Famous African-American King and Queen Figure Skaters, IN PICTURES AND PRINT…..
Certain African-American figure skaters are remembered for their impressive achievements. This short article highlights just a handful of those skaters.
Tai Babilonia, an African-American, and her partner, Randy Gardner, have skated together since the 1960s. They won the National Junior Pairs title in 1973. In 1976, they won the U.S. Senior Pairs event. They went on to win five consecutive national titles, and in 1979, they won the world pair skating title. They went on to star in ice shows and to skate professionally in several other skating shows. They became American ice skating legends. The names “Tai and Randy” have forever made the two figure skaters “like one.”
Rory Flack Burghart
Rory Flack Burghart won the bronze medal in the Junior Ladies event at the U.S. National Figure Skating Championships in 1986. She also was the 1995 U.S. Open Champion and 2000 American Open Pro Champion. She had a very successful career as a professional figure skating performer.
Mabel Fairbanks was an African-American figure skater and ice skating coach. Her strength and determination paved the way for African Americans and other figure skaters from minority backgrounds to be part of the sport.
Debi Thomas was the first African-American to win the Championship event at the United States National Figure Skating Championships. She won the title in both 1986 and 1988 and also won a bronze medal at the 1988 Olympics. She is the only African-American who ever won a medal in the Olympics in figure skating. She also won the World Figure Skating Championships in 1986.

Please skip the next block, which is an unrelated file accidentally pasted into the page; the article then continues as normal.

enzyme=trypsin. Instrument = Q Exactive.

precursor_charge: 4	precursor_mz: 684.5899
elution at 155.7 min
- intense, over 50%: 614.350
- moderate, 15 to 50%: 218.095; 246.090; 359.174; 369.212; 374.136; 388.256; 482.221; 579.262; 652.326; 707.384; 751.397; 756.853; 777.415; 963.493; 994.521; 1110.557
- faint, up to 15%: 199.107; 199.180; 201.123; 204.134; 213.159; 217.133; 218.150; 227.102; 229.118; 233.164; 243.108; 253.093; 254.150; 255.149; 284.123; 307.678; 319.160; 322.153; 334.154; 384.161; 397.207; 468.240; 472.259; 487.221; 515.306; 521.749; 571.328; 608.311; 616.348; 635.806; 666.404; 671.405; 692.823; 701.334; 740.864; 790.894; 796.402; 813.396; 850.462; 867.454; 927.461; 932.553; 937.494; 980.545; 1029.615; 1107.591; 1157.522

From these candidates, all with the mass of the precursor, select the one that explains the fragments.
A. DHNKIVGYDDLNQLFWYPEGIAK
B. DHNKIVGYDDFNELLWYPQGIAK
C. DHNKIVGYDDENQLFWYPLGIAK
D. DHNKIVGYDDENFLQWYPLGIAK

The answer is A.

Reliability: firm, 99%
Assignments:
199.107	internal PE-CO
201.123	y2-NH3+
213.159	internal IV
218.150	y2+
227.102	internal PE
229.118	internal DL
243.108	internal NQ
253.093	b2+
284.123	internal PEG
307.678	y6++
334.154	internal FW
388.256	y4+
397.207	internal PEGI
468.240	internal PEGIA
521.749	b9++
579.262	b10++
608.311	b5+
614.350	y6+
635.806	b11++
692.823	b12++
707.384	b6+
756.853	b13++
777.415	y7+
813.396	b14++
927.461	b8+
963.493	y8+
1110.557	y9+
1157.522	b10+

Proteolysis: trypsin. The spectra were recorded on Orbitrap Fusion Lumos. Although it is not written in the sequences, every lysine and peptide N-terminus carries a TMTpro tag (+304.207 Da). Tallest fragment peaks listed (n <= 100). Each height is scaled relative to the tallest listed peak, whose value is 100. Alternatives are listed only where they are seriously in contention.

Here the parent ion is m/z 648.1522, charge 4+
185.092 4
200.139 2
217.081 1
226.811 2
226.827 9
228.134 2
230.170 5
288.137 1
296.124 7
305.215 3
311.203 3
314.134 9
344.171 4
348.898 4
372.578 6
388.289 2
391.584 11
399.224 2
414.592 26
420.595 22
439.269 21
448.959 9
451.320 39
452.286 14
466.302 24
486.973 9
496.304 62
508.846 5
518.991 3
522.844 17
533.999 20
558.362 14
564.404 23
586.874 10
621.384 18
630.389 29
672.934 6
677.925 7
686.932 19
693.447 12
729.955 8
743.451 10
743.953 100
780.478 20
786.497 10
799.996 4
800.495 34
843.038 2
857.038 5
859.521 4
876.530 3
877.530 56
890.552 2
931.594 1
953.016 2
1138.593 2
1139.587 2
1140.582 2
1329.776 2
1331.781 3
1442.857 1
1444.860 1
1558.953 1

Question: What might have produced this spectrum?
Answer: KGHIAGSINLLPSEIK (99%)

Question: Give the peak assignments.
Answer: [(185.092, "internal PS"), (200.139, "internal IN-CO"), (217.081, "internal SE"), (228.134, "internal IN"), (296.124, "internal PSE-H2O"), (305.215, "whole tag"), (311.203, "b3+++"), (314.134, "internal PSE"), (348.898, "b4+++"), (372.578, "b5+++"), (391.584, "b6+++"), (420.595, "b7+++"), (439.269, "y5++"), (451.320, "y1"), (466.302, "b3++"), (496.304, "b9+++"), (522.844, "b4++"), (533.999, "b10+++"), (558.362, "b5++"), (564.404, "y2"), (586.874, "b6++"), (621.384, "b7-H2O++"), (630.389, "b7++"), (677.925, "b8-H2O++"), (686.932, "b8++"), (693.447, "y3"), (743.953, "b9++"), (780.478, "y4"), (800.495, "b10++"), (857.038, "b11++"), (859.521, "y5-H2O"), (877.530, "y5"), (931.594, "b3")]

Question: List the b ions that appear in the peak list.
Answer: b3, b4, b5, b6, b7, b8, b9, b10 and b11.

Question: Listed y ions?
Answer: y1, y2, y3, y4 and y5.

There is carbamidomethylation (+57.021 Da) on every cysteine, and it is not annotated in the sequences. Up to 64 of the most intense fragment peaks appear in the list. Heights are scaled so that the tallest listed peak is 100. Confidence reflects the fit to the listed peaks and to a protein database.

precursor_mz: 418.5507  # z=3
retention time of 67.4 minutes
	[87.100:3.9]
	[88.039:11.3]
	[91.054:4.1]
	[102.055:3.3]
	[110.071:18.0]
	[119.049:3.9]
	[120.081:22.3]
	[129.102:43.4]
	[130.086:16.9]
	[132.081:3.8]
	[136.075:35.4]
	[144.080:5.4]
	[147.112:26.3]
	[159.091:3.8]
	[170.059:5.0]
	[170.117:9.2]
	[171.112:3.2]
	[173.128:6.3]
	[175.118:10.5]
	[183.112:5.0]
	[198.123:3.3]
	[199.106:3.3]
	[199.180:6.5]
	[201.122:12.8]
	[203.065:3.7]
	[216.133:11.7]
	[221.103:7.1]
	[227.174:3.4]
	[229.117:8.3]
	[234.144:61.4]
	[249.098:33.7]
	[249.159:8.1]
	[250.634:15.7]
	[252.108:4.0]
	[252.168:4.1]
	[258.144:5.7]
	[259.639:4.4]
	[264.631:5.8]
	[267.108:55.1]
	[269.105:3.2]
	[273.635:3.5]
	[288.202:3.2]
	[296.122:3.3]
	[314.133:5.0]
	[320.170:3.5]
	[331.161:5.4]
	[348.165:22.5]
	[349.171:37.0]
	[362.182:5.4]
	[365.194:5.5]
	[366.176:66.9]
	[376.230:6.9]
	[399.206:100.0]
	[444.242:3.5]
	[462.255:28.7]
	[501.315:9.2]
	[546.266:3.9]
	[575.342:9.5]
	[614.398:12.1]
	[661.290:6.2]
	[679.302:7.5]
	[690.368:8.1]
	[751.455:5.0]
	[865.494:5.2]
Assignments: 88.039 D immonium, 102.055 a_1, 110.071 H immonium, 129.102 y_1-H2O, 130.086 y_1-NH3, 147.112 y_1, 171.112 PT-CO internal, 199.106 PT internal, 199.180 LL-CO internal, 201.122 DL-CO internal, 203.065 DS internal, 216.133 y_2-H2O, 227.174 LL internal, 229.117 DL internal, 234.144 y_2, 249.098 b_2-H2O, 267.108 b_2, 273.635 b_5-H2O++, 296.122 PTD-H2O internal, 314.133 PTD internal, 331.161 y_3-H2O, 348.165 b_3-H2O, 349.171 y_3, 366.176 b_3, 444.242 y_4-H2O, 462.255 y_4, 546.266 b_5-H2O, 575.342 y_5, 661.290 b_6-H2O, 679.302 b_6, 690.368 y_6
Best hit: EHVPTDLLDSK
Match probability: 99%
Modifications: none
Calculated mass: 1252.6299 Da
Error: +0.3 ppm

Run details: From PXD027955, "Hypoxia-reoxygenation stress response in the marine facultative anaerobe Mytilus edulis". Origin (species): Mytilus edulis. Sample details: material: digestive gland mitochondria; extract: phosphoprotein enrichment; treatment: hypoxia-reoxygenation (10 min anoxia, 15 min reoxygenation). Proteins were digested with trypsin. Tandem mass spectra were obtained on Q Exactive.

Richard Ewell was the first African-American to win a national title in both pair skating and single skating. He won National Junior Men in 1970, and in 1972, won the National Junior Pair skating title with Michelle McCladdie, another African-American.
In 1965, he became the first African-American to be accepted into a figure skating club.
After winning the U.S. National Junior Pair title in 1972, Richard went on to star in Ice Capades, and now coaches figure skating in the Los Angeles area.
French figure skater Surya Bonaly became a U.S. citizen in 2004. She is known for being one of the only skaters who can land a backflip on one foot on the ice. She is remembered for being disqualified for making that move in the 1998 Olympics.
She participated in three different Olympics and became known for having a defiant attitude. She won the French National title nine times and the European title five times. She placed second at the world championships three times.
Surya now lives in the United States and has toured with Champions on Ice for many seasons.
Atoy Wilson was the first African-American to win a national title in figure skating. He won the National Novice Men’s event in 1966. He went on to star in Holiday on Ice.
During the same week that Richard Ewell was accepted into the All Year Figure Skating Club, Atoy was the first African-American to be accepted for membership into the Los Angeles Figure Skating Club.
Bobby Beauchamp was the first African-American to win a world figure skating medal. At the Junior World Figure Skating Championship in 1979, he took the silver. That same year, he won the silver medal in Junior Men at the 1979 U.S. National Championships. He skated professionally with Ice Capades for many years.
Tiffani Tucker and Franklyn Singley
Tiffany Tucker and Franklyn Singley are considered the first African-American ice dance team in the United States. They were the first African-American ice dance team to win a medal at the United States National Figure Skating Championships. In 1993, they won the bronze medal in the Junior Dance event.